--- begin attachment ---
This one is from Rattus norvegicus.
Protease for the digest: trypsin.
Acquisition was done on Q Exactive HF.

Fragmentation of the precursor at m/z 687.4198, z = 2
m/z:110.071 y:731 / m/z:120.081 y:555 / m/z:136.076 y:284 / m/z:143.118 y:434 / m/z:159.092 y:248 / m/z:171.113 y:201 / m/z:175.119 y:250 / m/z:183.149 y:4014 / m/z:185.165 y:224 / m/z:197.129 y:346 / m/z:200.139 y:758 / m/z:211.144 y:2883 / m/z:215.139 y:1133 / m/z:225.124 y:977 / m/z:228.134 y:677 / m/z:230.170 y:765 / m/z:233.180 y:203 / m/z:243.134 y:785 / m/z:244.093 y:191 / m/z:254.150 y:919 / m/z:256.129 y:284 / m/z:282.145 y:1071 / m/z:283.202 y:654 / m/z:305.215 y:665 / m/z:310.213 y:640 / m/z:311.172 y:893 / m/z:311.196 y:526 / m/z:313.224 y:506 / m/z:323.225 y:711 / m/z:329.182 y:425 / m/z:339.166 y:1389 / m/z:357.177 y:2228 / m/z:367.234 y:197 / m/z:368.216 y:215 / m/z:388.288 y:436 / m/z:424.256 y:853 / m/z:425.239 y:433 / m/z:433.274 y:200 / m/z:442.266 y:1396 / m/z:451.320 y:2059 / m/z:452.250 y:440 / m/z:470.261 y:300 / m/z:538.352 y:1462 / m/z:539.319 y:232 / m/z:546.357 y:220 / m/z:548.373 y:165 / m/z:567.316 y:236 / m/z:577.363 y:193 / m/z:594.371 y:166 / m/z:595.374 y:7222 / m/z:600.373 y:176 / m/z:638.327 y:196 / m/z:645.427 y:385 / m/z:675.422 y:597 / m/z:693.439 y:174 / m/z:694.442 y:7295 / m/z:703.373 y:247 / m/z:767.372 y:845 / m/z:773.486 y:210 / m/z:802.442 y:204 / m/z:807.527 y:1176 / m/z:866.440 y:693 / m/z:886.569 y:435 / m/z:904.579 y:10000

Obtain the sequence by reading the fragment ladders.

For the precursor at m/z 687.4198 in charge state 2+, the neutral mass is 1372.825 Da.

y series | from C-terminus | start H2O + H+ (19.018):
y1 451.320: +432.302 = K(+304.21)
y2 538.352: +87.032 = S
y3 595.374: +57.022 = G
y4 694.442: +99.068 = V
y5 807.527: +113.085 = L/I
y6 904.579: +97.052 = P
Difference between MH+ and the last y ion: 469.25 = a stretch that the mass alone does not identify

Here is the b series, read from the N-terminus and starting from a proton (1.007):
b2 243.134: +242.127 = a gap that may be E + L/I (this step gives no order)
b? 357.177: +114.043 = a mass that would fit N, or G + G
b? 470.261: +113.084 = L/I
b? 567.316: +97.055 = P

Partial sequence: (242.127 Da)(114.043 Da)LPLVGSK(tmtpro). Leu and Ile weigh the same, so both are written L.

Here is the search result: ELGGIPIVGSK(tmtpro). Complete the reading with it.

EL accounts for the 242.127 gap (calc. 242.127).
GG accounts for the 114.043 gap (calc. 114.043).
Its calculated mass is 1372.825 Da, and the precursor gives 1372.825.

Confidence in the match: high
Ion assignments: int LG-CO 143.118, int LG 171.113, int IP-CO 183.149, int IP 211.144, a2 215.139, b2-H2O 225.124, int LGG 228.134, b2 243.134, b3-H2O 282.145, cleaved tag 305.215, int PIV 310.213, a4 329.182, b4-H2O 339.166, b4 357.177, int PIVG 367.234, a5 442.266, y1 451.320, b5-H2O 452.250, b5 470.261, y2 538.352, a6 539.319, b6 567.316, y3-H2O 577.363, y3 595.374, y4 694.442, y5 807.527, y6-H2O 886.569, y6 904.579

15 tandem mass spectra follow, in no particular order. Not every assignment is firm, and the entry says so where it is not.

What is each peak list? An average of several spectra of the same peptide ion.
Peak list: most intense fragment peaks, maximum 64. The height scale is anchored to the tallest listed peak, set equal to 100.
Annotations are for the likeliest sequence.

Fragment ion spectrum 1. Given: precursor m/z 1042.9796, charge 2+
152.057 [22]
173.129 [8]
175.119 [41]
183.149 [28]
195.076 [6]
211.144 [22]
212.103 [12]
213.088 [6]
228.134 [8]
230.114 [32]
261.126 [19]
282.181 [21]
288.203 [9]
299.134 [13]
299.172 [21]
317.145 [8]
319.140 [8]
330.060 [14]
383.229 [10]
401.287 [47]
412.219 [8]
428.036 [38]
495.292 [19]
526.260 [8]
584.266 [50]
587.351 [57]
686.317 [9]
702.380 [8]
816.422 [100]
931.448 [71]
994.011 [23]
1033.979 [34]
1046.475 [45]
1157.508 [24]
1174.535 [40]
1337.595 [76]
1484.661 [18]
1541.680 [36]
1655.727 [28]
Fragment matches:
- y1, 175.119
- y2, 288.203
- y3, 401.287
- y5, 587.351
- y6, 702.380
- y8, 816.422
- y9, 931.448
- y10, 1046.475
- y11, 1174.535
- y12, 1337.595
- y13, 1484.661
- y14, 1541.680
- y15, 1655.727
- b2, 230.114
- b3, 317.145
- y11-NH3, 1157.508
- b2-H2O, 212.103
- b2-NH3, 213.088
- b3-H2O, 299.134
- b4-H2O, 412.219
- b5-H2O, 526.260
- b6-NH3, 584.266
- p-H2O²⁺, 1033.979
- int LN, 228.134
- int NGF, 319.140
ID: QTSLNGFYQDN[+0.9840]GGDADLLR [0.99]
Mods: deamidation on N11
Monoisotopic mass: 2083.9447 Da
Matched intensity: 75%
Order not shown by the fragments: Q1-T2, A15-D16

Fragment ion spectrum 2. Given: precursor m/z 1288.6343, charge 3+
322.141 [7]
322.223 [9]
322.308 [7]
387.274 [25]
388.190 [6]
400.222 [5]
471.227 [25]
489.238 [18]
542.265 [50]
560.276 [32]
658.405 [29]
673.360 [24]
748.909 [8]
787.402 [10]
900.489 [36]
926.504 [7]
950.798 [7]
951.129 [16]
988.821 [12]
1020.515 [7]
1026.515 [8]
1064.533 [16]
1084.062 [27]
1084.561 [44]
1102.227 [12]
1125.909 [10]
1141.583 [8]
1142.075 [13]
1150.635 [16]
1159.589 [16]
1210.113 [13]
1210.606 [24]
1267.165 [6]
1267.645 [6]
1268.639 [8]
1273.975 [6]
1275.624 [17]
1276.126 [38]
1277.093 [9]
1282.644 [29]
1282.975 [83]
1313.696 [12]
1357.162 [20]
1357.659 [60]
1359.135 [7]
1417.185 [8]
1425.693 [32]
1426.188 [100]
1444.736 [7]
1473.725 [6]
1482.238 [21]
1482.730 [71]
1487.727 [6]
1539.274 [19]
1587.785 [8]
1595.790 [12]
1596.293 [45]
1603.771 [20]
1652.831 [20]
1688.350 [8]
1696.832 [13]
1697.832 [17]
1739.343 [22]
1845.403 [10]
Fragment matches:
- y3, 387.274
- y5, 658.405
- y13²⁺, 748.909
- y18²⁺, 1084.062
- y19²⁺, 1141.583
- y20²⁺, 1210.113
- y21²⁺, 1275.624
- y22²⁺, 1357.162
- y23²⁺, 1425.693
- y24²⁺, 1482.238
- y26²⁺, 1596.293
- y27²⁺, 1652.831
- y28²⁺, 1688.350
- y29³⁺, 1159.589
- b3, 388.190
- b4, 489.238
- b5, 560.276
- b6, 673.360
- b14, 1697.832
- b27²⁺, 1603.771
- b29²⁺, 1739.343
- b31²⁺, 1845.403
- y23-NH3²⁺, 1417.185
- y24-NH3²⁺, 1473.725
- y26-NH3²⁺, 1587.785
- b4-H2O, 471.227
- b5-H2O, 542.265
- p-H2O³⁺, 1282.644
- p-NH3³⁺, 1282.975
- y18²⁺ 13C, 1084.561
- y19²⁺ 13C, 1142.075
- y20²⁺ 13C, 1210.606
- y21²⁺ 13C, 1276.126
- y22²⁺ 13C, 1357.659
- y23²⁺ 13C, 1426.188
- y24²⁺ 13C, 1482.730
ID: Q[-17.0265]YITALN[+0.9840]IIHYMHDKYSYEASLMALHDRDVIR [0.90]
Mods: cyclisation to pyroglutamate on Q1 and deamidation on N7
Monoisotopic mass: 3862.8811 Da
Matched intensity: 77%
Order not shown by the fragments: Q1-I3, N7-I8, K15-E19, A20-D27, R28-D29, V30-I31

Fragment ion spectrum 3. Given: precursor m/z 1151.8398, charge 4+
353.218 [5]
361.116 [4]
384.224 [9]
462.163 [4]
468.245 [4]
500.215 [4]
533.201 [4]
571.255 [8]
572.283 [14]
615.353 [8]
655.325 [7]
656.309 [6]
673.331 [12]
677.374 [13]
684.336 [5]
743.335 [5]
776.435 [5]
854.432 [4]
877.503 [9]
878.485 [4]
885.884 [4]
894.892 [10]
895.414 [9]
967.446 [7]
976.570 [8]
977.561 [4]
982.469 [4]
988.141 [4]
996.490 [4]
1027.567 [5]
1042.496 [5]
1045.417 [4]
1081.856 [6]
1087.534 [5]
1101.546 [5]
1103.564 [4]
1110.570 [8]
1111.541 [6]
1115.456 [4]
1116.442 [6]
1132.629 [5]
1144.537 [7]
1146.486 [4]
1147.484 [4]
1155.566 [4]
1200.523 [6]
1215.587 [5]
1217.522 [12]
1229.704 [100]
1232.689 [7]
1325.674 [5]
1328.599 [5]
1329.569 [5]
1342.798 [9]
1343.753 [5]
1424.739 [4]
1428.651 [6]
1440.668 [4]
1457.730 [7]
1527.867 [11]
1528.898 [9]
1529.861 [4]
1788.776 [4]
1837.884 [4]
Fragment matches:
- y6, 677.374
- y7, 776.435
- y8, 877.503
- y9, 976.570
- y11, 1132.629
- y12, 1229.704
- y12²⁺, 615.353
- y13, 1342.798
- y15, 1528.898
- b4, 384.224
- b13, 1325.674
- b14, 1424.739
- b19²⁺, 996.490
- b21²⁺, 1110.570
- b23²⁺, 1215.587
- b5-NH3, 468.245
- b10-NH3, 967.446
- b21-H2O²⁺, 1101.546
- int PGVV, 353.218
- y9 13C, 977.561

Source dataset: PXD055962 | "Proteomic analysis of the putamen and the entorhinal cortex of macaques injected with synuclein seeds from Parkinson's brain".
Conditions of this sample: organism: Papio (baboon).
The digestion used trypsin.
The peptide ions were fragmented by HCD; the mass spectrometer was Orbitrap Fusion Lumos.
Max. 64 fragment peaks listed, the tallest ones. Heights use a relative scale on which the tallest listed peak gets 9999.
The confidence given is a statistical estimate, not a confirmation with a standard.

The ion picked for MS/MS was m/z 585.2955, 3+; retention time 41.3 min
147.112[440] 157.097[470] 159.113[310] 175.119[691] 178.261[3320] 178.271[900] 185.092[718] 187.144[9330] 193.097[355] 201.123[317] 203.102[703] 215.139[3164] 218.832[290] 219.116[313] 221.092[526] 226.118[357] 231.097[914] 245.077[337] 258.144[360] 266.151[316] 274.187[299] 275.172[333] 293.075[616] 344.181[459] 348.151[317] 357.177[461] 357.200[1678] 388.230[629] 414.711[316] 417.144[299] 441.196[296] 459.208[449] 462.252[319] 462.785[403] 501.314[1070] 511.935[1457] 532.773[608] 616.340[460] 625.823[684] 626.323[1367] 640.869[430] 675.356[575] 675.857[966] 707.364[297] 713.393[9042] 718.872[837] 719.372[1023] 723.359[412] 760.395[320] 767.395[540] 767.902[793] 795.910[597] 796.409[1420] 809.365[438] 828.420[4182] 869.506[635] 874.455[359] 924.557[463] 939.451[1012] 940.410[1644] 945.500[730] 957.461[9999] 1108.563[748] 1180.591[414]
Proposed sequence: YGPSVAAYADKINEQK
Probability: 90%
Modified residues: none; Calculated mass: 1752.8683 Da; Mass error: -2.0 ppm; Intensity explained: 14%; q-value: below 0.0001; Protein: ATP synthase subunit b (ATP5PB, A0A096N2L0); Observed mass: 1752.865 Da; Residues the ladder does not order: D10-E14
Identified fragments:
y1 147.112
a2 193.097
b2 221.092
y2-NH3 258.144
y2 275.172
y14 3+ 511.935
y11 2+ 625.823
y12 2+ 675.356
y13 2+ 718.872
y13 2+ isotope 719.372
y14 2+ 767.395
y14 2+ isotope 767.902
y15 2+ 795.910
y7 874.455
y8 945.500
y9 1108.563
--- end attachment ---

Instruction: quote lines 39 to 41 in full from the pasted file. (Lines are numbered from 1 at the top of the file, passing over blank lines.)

212.103 [12]
213.088 [6]
228.134 [8]